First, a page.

Siouxsie and Budgie ephemera that I need to hang, dating back to the 1990s.
There’s this post on Buzzfeed called “35 Signs You Grew Up in Los Angeles in the ’90s.” I caught wind of it from my friends Jeaux and Roo. It’s funny. It’s true. It’s also likely written by someone who was a kid in the 1990s. I wanted to add some stuff for those of us who went through middle school, high school and college during this decade.
1. You learned how to drive during El Niño. And then you braved the storm for every concert you couldn’t miss.
There was this wave of lousy, rainy winters called El Niño. When you’re a little kid, rain is fun. Once you hit your teens, though, you realize that Los Angeles was not built for less than awesome weather. It doesn’t take much for the streets to flood, which is a bit of a nightmare when you’re learning how to drive. Fortunately, I was able to use this as an excuse to ditch school. “But, I can’t drive in this weather! It’s totally not safe.” However, I did get over my fear of rain driving when it came time to hit up clubs and concerts.
2. You had to explain Retail Slut and Vinyl Fetish to your parents.
“Mom, I really need to go to Vinyl Fetish and Retail Slut this weekend.”
She stares at me like I’m out of mind.
“Ugh, Vinyl Fetish is a record store. Retail Slut sells clothes.”
I got my ride. Got some music. Retail Slut was kind of pricey. I got some band stickers for my goth box.
3. You saw Drew Barrymore at clubs more than once.
If there were clubs that catered to celebrities back in the 1990s, I didn’t know about them. Every once in a while, we would spot a few at our own clubs, which maybe made us respect the actors/models/etc. more. I remember Drew Barrymore showing up at more than a few places I frequented. I think just about everyone who went to the clubs in the 1990s has an “I totally saw Drew Barrymore last night” story.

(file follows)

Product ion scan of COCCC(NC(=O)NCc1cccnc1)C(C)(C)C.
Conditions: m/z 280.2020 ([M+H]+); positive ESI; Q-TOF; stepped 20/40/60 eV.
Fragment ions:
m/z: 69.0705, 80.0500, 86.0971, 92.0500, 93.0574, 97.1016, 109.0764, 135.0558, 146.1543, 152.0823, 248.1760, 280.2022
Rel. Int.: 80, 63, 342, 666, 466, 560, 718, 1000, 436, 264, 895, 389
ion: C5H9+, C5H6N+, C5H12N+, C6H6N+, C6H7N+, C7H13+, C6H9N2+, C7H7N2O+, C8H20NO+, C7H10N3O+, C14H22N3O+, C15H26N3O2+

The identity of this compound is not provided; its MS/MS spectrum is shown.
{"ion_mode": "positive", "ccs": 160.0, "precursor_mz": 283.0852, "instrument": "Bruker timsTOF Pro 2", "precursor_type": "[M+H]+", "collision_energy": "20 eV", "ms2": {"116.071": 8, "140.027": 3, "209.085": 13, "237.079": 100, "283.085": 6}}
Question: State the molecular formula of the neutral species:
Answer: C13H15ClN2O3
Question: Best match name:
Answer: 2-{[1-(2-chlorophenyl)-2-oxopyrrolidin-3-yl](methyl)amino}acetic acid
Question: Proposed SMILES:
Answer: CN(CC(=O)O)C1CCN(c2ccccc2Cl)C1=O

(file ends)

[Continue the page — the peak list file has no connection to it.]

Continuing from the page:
4. You saw some band that was in Sassy Magazine at Jabberjaw.
Usually, this band involved either Ben Lee or Ian Svenonius. Bonus points if you saw a cast member of My So Called Life in the crowd that night.
5. You and your club kid crew split up on Wednesday nights. Half went to Helter Skelter. Half went to Magic Wednesdays.
Who says that goths and ravers can’t be friends? We all went to Perversion and Velvet and sometimes even Kontrol Faktory together. On Wednesday nights, though, we had to part ways. For us goths, there was Helter Skelter. The PLUR kids went to Magic Wednesdays. Maybe after last call we would meet up at the (sadly, now defunct) Del Taco on Santa Monica and Highland.
6. You were addicted to Request Video. And probably the Hot Seat too.
Back in the early 1990s, us L.A. kids got our fix of music videos and lulz thanks to KDOC, which was actually based in Orange County. Thanks to Gia Desantis, we caught all the new clips from Skinny Puppy and Ride. We might also get a little local music gossip from Belissa Cohen.
Right before Request Video was the Hot Seat, where conservative talk show host Wally George would get into it with, well, pretty much everyone. It was hysterical, but you kind of had to be there.
7. You met Rodney Bingenheimer and totally freaked out.
Back in the day, Rodney on the Roq was essential radio for any teen who wanted to know about all the hot bands in the U.K. I used to sit next to my radio early Sunday evenings, tape the show, go through it and hit up Tempo Records armed with my babysitting income.
When I first met Rodney, I was 15. I stood in line for his autograph when Siouxsie and the Banshees played Universal. Then I was like, “Oh my God, that James song you played last week. I think it’s called ‘Hymn from a Village.’ It’s so awesome. But, I can’t find it anywhere. But, it’s like the best song ever. Thanks for playing all the awesome music. I wouldn’t know anything if it weren’t for your show. Blahblahblahblahblah”
Something like that.
He played “Hymn from a Village” the next night and gave me a shout-out. It was, like, the best moment of my life, like, ever.
8. You stopped listening to Loveline when The Poorman left.
Does Loveline even exist anymore? I wouldn’t know since I stopped listening the day The Poorman left the show.
9. You stopped listening to KROQ when they started playing more Metallica than Morrissey.
I don’t even need to elaborate on this.
10. You were kind of stuck in the ’80s.
Not that you really remember the ’80s as anything more than a time to play Voltron, but new wave was infinitely better than grunge.